In this guide, we’ll explain the importance of writing good meta descriptions and how they can significantly improve your Google rankings and increase overall traffic.
What are Meta Descriptions?
Put simply, a meta description is a small paragraph of text used as the caption/snippet for an article shown on the search engine results page (SERP).
Why are they Important?
Meta Descriptions are one of the easiest and most important ways to increase organic traffic to your story.
A well-written meta description can both raise your rankings on search engines and also entice readers to click on your story instead of the competing stories on the SERP.
How Meta Descriptions Improve Google Rankings
When your story is on the first page of Google, optimizing the meta description alone can lead to higher click-through-rates (CTR) and more traffic.
A study done by Moz found that simply optimizing your meta description can increase CTR by 4.5%:
That number may not seem high, but if your article targets a keyword that is searched for 10,000+ times a month, you can get an amazing return for something that takes just a few minutes of your time.
3 Simple and Essential Tips for Writing Good Meta Descriptions
There are tons of guides on writing meta descriptions out there. Likewise, there are many different strategies you can pursue based on the different niches you’re writing for.
However, based on my experience, these are three essential (likely universal) tips to write effective meta descriptions.
1. Include Your Target Keyword
Let’s start with the most obvious. You need your exact (or close to exact) keyword visible within the meta description. I say visible because after a certain amount of characters, part of your text might be cut off and not visible to users on the SERP.
Yoast SEO recommends a meta description length of anywhere between 155-160 characters.
So make sure your keyword is within that character range and preferably closer to the front of the meta desc.
2. Give Real Information, Not Teasers
The simplest mistake I used to make (and see others constantly make) is to tease what the article is about without giving any information. This is a really easy trap to fall into because it’s also a simple way to throw your target keyword in there.
For example, the meta description for this article is NOT:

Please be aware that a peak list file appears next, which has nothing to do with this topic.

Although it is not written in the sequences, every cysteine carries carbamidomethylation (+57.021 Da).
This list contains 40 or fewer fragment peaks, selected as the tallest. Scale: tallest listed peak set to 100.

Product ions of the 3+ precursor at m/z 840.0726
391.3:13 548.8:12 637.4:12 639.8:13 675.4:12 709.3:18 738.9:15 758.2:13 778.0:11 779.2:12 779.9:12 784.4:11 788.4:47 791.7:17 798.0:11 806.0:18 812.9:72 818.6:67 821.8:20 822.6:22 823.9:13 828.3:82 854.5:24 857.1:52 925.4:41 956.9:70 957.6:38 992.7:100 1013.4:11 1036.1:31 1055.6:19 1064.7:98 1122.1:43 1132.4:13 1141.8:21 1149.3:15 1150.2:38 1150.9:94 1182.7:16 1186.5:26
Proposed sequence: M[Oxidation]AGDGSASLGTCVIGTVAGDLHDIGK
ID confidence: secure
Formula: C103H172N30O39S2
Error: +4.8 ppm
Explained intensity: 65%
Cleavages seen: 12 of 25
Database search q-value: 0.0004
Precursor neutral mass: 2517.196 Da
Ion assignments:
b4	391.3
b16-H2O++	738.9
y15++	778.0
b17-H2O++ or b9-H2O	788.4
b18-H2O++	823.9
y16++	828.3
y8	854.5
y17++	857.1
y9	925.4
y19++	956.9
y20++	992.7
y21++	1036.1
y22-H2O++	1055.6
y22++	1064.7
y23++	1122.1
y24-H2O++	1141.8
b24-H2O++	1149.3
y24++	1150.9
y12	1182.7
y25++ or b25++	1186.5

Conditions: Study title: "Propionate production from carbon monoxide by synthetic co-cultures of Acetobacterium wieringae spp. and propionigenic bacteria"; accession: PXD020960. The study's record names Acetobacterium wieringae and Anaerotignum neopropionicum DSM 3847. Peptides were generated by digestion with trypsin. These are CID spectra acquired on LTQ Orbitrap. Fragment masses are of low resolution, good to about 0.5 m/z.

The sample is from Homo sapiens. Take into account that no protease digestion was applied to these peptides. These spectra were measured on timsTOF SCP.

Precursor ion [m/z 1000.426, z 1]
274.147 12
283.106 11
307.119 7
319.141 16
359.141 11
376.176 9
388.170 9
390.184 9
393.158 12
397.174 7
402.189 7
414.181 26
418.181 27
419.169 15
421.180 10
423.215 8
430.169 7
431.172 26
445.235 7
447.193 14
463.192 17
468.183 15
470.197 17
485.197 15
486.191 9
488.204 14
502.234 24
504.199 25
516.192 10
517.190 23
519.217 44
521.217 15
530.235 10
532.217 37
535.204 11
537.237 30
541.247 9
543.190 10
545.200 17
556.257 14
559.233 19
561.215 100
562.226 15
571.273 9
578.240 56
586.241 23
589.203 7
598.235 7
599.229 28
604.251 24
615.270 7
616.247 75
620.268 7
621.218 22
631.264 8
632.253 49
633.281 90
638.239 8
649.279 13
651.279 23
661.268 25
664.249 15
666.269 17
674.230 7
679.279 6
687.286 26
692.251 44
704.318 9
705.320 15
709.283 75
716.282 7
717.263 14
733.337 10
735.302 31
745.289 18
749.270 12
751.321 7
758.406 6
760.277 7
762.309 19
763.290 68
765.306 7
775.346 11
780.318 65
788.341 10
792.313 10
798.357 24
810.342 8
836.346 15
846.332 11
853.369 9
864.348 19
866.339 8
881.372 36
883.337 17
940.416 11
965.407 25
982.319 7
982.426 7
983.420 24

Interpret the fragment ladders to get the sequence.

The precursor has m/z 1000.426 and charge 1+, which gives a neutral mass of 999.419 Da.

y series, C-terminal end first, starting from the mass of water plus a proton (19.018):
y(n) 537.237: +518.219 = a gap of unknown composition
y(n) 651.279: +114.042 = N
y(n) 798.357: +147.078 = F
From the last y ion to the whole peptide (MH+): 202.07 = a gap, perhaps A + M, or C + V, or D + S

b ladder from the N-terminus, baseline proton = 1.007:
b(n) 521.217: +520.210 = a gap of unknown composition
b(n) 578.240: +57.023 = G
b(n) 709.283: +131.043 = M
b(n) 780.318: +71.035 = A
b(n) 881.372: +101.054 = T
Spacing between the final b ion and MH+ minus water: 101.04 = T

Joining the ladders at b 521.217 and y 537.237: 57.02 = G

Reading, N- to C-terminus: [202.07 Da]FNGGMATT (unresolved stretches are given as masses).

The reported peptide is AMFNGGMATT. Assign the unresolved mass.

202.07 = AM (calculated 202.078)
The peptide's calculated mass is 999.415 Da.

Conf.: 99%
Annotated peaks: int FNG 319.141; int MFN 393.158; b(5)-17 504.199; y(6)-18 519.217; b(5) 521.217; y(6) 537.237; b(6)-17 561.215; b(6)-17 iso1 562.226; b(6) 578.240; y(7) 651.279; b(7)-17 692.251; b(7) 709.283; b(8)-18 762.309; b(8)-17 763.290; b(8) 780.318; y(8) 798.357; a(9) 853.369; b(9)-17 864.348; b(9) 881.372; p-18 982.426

Want to learn how to write a good meta description? Well, you’ve come to the right place. This guide will tell you everything you need to know.
Why is this bad? Well, this snippet gives the user the exact same info they learned from reading the title.
You’ve essentially given them a longer version of your title. Instead of giving people a teaser, give them a taste of the real information and solid facts you’ll be presenting in your article.
This leads us to tip number 3.
- Answer the Query Directly in the Meta Description
Earlier in 2020, I took a MOZ course on SEO. Within it was a very interesting nugget about how they improved click-through-rates (CTR) by 4.5% solely by following this meta description strategy.
This is the same image shown earlier in this article. You’ll notice that they changed the title of the article into a question. Also, in the “After” version of the meta description, they answered the question posed in the title directly.
Why is this so effective?
Because the user knows exactly what they’re getting. They wanted to learn about “search visibility” and just by reading the meta description, they already have an answer to their question.
It also shows that you have knowledge on the topic. Take a look at the “Before” version of the meta desc. None of that text shows you actually know what you’re talking about. It’s just an empty teaser. By answering the user’s query immediately, you gain credibility.
Lastly, some people might think “well if we answer the user’s query in the meta desc. there is no reason for them to click on our article.” WRONG. Unless the user is looking for a dictionary definition of a word, usually a 1-sentence answer isn’t going to satisfy their needs.
It might be slightly counter-intuitive, but giving people the information they want directly on the SERP entices them to click on your content more, rather than less.
This is applicable to all search queries, not just Q & A
You can apply this technique to any query; your title doesn’t have to be a question. All you need to know is what your users are looking for.
A simple example is a listicle. Let’s say we’re writing a listicle titled “5 Best Tech Blogs Everyone Should Subscribe to”.
What is your user interested in if they’re clicking this article? The names of the five best tech blogs, of course!
So your meta description should have some of those names and your keyword “best tech blogs”.
Here is an example of a decent meta description for that article (sorry for the shameless plug):